Aromatic substitution. XXVIII. Mechanism of electrophilic aromatic

Vol. 4. Mechanism of. Electrophilic. Aromatic Substitutions1. George A. Olah. Department of Chemistry, Case Western Reserve University, Cleveland, Ohi...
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Vol. 4

Mechanism of Electrophilic Aromatic Substitutions’ GEORGEA. OLAH Dcpartincnt os Chemistry, Case Western Reserve University, Cleveland, Ohio 4 4 l O O Received September 14, 1970

Electrophilic aromatic substitution is one of the most studied of organic reactions.2 Excellent reviev s are available, and it is not my purpose to give a general summary of the field. Instead I \\ill attempt to concentrate o n mechanistic aspects of current interest, emphasizing conclusions which can be reached from some of our recent work. A single-step, direct substitution mechanism u.ould be expected to involve a kinetic hydrogen isotope effect in deuterated (or tritiated) aromatics, but in many s ~ s t e m ssuch an isotope effect is not observed. This observation, together with substantial evidence for the formation of ionic intermediates, leads to the generally accepted two-step mechanism. Attack of an electrophile on the aromatic compound forms an intermediate cyclohexadienyl cation (Pfeiffer-Wizinger complex,Sa Wheland intermediate,3b Brown u complex, or, as suggested by D ~ e r i n g ,benzenonium ~ ion, although it should be now recognized that the systematic name for trivalent cyclohexadienyl cations is benzenium ion5).

It is generally assumed, as stated, for example, by IngoldJ6 that cationic cyclohexadienyl intermediates represent satisfactory comparison models for the transition states of electrophilic aromatic substitutions. (1) Aromatic Substitution. S S V I I I . Part S X V I I : G. A. Olah and S. Kobayashi, J . A m e r . Chem. Soc., 92, 6369 (1970). (b) Based in part on a lecture presented in May 1970 at the joint meeting of the American Chemical Society and the Chemical Institute of Canada, Toronto, Ontario. (2) (a) For recent reviews see: R. Breslow, “Organic Reaction Mechanisms,” W. A. Benjamin, Inc., New York, N. Y., 1969; (b) L. Stock, “Aromatic Substitution Reactions,” Prentice-Hall, Englemood Cliffs, N. J., 1968; (c) L. M.Stock and H . C. Brown, Adcan. Phus. Org. Chem., 1, 35 (1963); (d) G. A . Olah, “Friedel-Crafts and Related Reactions,” Vol. I-IV, Wiley-Interscience, New York and London, 1963-1964; (e) 12. 0. C. Norman and R . Taylor, “Electrophilic Substitution in Benzenoid Compounds,” American Elsevier Publishing Co., New York, N. Y., 1965; (f) P. B. D. De la Mare and J. Ridd, “Aromatic Substitutions-Nitration and Halogenation,” Academic Press, New York, N. Y . ,1959; (g) E. Berliner, Progr. Phys. Org. Chem., 2, 253 (1964); (h) C. K . Ingold, “Structure and Mechanism in Organic Chemistry,” 2nd ed, Cornel1 University Press, Ithaca, N. Y . , 1969, pp 264-417; (i) J. March, “Advanced Organic Chemistry, Reaction, Mechanisms, and Structure,” McGraw-Hill, Kew York, N. Y., 1968, pp 376-441. (3) (a) P. Pfeiffer and R. Wizinger, Justus Liebigs Ann. Chem., 461, 132 (1928); (b) G. W. Wheland, J . A m e r . Chem. Soc., 64, 900 (1942); “The Theory of Resonance,” Wiley, New York, N. Y., (1944); (c) 13. C. Brown and J . D. Brady, J . Amer. Chem. Soc., 74, 3570 (1952). (4) W. v . E. Doering, M. Saunders, H . G. Boynton, H. W. Earhart, E. F. Wadley, W. R . Edwards, and G. Laber, Tetrahedron, 4, 178 (1958). (5) For a definition and naming of carbocations see G. A. Olah, J . A m e r . Chem. Soc., in press. (6) C. K. Ingold, “The Transition State,” Spec. Publ. Chem. SOC., No. 16, 119 (1962).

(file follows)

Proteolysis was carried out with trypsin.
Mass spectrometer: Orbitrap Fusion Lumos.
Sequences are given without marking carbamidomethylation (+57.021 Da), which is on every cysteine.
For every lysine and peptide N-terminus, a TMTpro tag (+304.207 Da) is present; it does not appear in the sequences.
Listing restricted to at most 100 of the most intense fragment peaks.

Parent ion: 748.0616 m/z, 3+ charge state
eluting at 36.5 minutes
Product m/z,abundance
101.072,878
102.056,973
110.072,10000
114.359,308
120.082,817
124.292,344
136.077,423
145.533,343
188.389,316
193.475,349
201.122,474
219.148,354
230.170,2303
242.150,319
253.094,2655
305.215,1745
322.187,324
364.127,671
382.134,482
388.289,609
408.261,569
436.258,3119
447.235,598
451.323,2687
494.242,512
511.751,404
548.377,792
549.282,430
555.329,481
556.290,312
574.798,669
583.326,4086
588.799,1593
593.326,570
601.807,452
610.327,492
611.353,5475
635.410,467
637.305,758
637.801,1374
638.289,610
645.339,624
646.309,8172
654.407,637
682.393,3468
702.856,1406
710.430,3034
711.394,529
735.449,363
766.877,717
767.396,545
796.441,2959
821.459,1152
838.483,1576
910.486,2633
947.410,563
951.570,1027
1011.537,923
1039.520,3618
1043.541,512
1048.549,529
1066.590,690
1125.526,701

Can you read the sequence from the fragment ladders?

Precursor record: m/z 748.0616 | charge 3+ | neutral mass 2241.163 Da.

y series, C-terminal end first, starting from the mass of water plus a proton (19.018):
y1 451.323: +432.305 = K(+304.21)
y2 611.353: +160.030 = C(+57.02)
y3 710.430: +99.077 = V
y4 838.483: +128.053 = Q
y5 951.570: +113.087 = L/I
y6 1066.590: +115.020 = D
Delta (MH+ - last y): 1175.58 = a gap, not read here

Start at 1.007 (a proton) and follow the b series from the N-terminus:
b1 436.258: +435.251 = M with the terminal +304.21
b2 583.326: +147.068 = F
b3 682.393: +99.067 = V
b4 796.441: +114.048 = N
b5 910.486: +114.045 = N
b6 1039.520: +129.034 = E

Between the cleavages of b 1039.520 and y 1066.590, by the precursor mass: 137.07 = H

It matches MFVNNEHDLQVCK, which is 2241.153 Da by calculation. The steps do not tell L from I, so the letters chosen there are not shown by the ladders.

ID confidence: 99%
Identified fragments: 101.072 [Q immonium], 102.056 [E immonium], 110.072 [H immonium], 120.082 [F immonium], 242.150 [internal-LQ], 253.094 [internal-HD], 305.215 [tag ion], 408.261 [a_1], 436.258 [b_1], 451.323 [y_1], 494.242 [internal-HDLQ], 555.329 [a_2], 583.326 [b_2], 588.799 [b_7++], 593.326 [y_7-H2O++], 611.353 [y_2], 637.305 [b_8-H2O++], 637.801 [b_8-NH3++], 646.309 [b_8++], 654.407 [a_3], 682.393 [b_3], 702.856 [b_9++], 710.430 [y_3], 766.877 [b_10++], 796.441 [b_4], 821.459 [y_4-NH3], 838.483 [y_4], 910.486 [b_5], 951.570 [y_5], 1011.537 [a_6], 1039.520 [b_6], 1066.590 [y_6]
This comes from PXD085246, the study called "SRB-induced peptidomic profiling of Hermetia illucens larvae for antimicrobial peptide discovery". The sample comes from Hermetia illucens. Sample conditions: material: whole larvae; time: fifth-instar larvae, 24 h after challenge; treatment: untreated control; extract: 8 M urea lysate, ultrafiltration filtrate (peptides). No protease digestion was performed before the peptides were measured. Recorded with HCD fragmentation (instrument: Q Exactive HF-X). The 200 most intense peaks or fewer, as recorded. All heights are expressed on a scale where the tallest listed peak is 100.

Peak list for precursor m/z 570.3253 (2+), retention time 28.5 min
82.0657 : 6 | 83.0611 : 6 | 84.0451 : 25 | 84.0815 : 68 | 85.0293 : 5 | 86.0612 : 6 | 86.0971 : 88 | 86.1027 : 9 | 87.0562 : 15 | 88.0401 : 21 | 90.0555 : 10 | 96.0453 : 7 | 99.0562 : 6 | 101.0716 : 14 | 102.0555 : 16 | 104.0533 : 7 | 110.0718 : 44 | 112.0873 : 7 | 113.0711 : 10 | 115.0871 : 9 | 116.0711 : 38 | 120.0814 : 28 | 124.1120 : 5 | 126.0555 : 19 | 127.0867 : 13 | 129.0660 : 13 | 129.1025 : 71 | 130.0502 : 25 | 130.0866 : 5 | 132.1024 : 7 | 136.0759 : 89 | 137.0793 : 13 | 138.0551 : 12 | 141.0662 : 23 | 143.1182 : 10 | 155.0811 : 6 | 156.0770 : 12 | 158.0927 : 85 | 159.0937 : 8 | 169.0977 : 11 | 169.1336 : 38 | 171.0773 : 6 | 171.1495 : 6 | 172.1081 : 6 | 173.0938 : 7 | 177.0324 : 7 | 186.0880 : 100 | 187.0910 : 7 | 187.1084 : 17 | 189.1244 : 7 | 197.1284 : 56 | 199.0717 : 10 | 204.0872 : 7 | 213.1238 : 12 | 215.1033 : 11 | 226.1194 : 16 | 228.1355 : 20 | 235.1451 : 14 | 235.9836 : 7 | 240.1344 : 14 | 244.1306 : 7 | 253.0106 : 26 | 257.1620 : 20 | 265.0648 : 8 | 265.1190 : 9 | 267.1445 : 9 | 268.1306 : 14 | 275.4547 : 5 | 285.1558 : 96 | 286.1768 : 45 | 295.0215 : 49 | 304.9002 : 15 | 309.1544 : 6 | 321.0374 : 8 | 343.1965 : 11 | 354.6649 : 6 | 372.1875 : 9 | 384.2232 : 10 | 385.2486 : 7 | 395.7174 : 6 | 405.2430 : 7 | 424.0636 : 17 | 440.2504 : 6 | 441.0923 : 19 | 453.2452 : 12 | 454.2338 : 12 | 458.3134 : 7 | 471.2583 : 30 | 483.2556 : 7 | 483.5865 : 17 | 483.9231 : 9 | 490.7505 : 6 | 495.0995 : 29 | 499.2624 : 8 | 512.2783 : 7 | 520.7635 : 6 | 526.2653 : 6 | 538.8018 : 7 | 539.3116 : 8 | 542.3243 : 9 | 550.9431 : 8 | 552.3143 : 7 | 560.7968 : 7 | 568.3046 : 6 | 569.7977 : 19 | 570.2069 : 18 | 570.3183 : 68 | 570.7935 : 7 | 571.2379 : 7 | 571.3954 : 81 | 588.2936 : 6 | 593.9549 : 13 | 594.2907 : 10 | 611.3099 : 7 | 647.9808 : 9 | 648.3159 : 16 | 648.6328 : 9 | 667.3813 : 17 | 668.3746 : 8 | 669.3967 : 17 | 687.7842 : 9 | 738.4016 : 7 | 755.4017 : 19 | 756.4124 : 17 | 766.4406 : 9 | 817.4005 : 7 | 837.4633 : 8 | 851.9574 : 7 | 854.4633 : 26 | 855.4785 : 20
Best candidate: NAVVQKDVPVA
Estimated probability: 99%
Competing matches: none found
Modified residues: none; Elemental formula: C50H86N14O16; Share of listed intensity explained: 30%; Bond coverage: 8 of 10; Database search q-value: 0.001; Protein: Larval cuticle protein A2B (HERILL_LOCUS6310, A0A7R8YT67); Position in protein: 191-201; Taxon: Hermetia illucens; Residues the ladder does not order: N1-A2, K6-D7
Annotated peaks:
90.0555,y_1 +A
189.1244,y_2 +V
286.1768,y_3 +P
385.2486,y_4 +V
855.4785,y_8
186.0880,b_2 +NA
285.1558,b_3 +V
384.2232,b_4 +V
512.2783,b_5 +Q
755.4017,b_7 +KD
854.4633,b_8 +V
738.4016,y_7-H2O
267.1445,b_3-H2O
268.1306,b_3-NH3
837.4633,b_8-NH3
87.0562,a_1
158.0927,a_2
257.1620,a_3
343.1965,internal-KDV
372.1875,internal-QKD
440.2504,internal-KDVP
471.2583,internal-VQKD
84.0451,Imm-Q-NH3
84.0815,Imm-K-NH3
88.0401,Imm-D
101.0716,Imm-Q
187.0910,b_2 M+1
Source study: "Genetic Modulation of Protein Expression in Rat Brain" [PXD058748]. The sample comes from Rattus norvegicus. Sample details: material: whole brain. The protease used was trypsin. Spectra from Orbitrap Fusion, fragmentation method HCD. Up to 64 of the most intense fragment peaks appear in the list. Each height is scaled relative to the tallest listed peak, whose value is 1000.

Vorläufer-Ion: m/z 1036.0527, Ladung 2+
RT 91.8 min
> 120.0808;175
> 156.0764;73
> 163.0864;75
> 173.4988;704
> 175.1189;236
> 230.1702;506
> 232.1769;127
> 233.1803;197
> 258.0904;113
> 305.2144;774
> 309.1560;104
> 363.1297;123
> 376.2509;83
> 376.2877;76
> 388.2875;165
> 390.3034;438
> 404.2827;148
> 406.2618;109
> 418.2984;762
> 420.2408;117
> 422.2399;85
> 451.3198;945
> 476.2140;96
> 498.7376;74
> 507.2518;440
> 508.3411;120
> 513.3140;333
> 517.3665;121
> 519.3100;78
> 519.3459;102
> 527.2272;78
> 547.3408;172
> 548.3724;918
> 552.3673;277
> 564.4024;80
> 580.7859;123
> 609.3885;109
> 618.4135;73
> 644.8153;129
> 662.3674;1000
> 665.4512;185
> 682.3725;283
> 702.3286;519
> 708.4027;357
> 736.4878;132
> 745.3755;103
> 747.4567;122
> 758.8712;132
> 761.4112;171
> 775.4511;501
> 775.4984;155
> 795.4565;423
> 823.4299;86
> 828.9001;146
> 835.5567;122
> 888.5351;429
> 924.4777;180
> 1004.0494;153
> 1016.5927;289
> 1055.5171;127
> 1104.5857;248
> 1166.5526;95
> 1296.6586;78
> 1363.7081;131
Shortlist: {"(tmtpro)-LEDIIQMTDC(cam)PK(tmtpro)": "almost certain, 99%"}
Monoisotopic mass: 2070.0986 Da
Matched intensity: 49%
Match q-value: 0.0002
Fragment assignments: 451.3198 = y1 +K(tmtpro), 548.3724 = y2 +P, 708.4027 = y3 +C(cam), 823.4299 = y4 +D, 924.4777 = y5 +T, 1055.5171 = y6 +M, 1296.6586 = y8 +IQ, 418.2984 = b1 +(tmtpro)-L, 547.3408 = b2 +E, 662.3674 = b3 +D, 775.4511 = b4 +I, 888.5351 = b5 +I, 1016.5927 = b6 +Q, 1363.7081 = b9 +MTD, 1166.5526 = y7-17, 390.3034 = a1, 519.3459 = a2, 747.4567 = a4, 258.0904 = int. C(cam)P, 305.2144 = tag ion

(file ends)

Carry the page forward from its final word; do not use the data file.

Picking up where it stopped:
Brown in his extensive studies’ shon-ed that there exists a simple linear relationship betryeen relative rates of numerous electrophilic aromatic substitutions and the relative stabilities of the related complexes. He therefore concluded that the transition state for these reactions generally resembles a u complex. Considerable direct experimental evidence has since been obtained to prove that u complexes do exist 21s stable intermediates.s However, their existence does not necessarily prove that the transition states are always closely related t o the u complexes. It was Dewar n-ho originally proposedg that T complexes may play an important role in electrophilic aromatic substitutions. He suggested the mechanism

Consequently the rate of substitutions should parallel the stability of T complexes. I n previous studies’O we reported a series of electrophilic aromatic substitutions involving strongly electrophilic reagents, which shon ed low substrate selectivity in the form of low lito~uenel’Jibenzenerate ratios, but a t the same time high positional selectivity (generally high ortholpara isomer ratios n-ith only a small amount of the meta isomer formed). We expressed (7) (a) For a summary see ref 2c; (b) H. C. Brown and K . L. Nelson in ”Chemistry of Petroleum Hydrocarbons,” B. T . Brooks, S. S. Kurtz, C. B. Board, and L. Schmerling, Ed., 1-01. 111,Reinhold, New York, S . Y . , 1955, pp 465-578. (8) (a) H. C . Brown and H. K.Pearsall, J . Amer. Chem. Soc., 74, 191 (1952); (b) H . C. Brown and W.J. Wallace, ibid., 75, 6267, 6268 (1953); (c) A. Klit and A . Langseth, 2. Phus. Chem., 176, 65 (1936); (d) D. A . McCaulay and A . 1’. Lien, J . A m e r . Chem. Soc., 73, 2013 (1951); Tetrahedron, 5, 186 (1959); (e) M.Kilpatriclr and F. E. Luborsky, J . A m e r . Chem. Soc., 75, 577 (1953); (f) G. A . Olah, S. J. Kuhn, and A. Pavlath, ibid., 80, 6535, 6541 (1958); A‘ature (London), 178, 693 (1956); (9) E. L. Mackor, A. Hofstra, and J. H. van der Waals, Trans. Faraday Soc., 54, 66, 187 (1958); (h) G. A. Olah, J . Amer. Chem. Soc., 87, 1103 (1965); (i) V. Gold and F. L. Tye, J . Chem. Soc., 2172 (1952); ( j ) C. Reid, J . Amer. Chem. Soc., 76, 3264 (1954); (k) G. Dallinga, E. L. Mackor, A. Hofstra, and A. A. Verrijn Stuart, J . M o l . Phys., 1, 123 (1958); (1) C. MacLean and E. L. Mackor, J . M o l . P h y s . , 4, 241 (1961); Discuss. Faraday Soc., 34, 165 (1962); (m) T . Birchall and 13. J. Gillespie, Can. J . Chem., 42, 502 (1964); (n) H. H . Perkampus and E. Baumbgarten, Angew. Chem., 76, 965 (1964); H. H. Perkampus, Adzan. Phys. Org. Chem., 4, 195 (1966); ( 0 ) ref 8: (p) D. M . Brouwer, E . L. Maclror, and C. L. MacLesn in “Carbonium Ions,” G. A. Olah and 1’. v. R. Schleyer, Ed., 1’01. 11, Wiley-Interscience, New York, N . Y., 1970, Chapter 20. (9) 11.J. S.Dewar, J . Chem. Soc., 406, 777 (1946); 2Vature (London), 176, 784 (1954); &I. J. S.Dewar, “The Electronic Theory of Organic Chemistry,” Oxford University Press, London, 1949. (10) (a) See Table I, footnote Q ; (b) G. A . Olah, S. J. Kuhn, S. Flood, and J. C. Evans, J . Amw. Chem. Soc., 84, 3687 (1962); (c) see Table I, footnote i.